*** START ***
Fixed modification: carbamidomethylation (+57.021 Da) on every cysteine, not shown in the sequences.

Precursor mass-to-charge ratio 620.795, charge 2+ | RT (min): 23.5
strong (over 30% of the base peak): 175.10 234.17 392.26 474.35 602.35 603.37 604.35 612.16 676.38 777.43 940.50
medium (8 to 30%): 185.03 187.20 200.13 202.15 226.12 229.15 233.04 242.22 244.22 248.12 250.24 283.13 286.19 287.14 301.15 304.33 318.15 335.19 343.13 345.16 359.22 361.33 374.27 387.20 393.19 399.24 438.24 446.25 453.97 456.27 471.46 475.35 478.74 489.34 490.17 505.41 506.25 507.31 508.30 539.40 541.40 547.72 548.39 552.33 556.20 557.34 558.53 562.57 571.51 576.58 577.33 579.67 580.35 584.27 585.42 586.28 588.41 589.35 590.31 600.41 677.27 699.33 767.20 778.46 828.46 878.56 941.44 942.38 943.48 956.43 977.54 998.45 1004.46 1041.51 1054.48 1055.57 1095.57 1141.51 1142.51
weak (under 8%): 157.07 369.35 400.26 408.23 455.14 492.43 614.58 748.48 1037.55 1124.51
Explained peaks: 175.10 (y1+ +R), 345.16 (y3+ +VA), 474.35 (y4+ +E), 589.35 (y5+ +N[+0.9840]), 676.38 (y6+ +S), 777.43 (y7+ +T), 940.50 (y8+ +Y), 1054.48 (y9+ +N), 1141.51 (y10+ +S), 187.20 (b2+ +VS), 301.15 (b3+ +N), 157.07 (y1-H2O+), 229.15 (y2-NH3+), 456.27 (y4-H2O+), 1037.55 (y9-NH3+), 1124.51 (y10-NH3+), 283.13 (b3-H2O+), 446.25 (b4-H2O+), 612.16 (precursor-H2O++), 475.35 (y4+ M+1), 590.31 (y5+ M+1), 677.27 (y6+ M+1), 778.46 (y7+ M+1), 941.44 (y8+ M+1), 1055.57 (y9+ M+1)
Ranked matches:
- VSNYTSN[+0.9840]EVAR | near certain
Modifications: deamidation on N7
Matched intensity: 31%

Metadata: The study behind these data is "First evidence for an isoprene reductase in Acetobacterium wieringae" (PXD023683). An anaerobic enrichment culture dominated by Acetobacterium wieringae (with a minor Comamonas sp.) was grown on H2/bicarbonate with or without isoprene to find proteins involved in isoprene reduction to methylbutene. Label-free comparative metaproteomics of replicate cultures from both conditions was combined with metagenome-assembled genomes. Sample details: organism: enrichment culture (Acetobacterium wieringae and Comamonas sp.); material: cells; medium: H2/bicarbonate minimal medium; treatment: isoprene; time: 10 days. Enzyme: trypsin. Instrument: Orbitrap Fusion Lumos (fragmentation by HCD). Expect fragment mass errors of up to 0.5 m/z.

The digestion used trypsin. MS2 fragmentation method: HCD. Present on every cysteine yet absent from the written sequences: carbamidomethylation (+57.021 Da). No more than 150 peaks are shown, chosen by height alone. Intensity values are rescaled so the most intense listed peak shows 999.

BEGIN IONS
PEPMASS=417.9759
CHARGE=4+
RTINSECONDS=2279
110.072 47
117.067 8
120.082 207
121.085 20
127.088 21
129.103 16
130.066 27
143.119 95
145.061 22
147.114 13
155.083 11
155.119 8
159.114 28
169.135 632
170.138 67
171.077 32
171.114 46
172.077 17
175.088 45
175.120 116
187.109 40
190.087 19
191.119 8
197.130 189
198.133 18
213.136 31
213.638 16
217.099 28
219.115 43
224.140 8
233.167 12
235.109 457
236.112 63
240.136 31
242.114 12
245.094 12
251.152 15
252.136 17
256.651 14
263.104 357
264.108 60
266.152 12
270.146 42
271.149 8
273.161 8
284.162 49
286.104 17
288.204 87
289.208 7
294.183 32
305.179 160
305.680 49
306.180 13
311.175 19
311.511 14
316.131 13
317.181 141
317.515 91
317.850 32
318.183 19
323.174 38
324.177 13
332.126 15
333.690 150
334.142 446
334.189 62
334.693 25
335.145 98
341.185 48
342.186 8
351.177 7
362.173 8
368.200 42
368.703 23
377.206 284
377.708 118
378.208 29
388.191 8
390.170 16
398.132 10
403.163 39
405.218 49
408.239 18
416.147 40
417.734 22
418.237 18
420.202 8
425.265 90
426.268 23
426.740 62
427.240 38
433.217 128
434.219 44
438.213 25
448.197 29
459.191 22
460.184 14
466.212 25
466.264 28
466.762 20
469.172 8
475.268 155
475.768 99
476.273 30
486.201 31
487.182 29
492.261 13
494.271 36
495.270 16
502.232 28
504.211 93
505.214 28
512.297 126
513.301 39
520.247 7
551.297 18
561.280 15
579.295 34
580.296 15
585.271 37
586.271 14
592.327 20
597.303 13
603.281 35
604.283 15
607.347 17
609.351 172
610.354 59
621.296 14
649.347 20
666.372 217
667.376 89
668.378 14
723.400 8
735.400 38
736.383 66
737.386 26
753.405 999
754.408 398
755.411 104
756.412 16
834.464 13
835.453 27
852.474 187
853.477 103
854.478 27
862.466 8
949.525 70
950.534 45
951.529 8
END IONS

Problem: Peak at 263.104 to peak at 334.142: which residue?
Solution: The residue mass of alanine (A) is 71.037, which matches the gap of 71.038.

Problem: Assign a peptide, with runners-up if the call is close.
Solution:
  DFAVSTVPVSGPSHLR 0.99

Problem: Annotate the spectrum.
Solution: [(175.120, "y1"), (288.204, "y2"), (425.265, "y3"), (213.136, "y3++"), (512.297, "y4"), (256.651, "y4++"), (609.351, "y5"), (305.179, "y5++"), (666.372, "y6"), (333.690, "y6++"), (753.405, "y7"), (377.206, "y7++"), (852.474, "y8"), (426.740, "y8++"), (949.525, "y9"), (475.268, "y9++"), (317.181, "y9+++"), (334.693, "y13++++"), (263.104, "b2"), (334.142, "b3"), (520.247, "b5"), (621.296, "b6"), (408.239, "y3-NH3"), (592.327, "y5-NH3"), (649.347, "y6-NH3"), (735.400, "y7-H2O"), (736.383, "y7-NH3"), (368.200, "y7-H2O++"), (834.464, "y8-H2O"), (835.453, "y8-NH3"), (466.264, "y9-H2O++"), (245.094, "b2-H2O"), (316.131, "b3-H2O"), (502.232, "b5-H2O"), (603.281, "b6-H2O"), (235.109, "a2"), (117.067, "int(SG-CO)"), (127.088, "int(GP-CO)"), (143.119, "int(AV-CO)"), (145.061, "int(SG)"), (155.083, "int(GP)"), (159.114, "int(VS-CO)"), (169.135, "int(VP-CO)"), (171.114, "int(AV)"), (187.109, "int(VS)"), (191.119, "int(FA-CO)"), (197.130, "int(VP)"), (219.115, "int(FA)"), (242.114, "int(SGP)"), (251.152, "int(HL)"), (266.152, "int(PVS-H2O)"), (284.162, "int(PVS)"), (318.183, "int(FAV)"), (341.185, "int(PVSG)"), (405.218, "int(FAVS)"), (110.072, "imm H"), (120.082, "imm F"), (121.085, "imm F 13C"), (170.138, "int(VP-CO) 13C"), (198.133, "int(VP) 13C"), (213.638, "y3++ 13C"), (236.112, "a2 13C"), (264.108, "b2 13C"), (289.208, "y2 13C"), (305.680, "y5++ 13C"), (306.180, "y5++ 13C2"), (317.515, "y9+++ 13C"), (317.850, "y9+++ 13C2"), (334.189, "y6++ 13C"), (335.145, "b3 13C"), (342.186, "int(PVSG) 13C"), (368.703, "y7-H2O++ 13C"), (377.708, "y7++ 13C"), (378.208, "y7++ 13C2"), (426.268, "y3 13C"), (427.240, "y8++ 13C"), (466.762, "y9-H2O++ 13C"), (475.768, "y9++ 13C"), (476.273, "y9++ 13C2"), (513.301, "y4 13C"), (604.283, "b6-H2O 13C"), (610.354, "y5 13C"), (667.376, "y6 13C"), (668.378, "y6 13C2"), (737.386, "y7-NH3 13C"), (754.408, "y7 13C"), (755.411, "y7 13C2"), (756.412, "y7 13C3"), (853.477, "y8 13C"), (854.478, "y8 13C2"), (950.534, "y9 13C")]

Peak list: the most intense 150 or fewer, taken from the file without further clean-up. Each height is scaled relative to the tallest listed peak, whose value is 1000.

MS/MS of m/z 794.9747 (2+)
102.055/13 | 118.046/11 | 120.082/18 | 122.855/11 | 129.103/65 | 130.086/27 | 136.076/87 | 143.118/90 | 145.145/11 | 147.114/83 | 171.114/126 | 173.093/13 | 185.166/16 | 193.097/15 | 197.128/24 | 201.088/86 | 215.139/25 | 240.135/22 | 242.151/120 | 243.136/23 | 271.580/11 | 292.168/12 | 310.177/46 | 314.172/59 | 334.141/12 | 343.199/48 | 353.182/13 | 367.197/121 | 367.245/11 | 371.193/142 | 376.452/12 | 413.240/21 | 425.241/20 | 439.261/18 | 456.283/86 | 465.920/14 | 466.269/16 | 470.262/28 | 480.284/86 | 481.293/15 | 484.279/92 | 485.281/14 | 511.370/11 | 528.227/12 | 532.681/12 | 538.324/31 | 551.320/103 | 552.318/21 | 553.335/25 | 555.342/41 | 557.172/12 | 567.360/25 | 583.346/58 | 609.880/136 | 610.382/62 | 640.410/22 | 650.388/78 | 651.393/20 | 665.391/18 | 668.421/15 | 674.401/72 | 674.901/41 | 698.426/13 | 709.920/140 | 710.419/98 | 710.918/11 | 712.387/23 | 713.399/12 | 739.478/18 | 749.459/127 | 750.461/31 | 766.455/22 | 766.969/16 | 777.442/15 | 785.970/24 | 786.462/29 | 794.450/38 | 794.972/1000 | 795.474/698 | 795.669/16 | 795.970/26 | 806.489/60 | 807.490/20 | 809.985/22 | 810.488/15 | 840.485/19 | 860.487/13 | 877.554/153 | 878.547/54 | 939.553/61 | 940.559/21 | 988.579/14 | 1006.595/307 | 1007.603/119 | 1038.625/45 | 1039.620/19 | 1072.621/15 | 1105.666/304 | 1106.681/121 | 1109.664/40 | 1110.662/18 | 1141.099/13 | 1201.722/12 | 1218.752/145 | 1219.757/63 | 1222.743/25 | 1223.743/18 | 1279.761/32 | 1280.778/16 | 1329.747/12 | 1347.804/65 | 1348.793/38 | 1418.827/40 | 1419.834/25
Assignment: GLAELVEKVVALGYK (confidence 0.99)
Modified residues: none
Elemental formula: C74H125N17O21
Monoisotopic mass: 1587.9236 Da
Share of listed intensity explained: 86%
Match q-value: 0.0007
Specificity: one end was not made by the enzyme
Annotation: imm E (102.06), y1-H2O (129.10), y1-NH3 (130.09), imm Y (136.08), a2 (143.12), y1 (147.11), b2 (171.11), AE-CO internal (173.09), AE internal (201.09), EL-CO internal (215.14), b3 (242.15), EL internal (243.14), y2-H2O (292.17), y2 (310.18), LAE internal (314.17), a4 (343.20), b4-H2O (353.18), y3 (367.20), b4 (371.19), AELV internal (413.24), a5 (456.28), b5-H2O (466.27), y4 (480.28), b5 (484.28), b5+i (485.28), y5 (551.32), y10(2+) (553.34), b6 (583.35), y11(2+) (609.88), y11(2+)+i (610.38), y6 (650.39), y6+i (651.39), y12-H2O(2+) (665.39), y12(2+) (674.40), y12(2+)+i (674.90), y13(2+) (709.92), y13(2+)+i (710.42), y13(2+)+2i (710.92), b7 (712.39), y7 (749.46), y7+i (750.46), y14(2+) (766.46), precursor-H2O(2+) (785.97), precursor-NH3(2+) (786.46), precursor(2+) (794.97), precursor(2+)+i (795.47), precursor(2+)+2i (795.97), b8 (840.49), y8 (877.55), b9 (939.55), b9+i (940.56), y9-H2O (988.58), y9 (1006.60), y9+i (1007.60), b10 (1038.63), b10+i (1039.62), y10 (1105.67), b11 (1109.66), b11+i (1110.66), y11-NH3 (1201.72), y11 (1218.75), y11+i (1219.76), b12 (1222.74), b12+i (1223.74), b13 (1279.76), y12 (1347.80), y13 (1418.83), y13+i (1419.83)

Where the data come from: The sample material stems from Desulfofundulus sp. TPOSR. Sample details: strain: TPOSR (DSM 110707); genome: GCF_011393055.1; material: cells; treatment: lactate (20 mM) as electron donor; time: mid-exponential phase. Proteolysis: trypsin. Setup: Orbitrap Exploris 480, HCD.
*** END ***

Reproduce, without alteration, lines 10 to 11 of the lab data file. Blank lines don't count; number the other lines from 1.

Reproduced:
Matched intensity: 31%

Metadata: The study behind these data is "First evidence for an isoprene reductase in Acetobacterium wieringae" (PXD023683). An anaerobic enrichment culture dominated by Acetobacterium wieringae (with a minor Comamonas sp.) was grown on H2/bicarbonate with or without isoprene to find proteins involved in isoprene reduction to methylbutene. Label-free comparative metaproteomics of replicate cultures from both conditions was combined with metagenome-assembled genomes. Sample details: organism: enrichment culture (Acetobacterium wieringae and Comamonas sp.); material: cells; medium: H2/bicarbonate minimal medium; treatment: isoprene; time: 10 days. Enzyme: trypsin. Instrument: Orbitrap Fusion Lumos (fragmentation by HCD). Expect fragment mass errors of up to 0.5 m/z.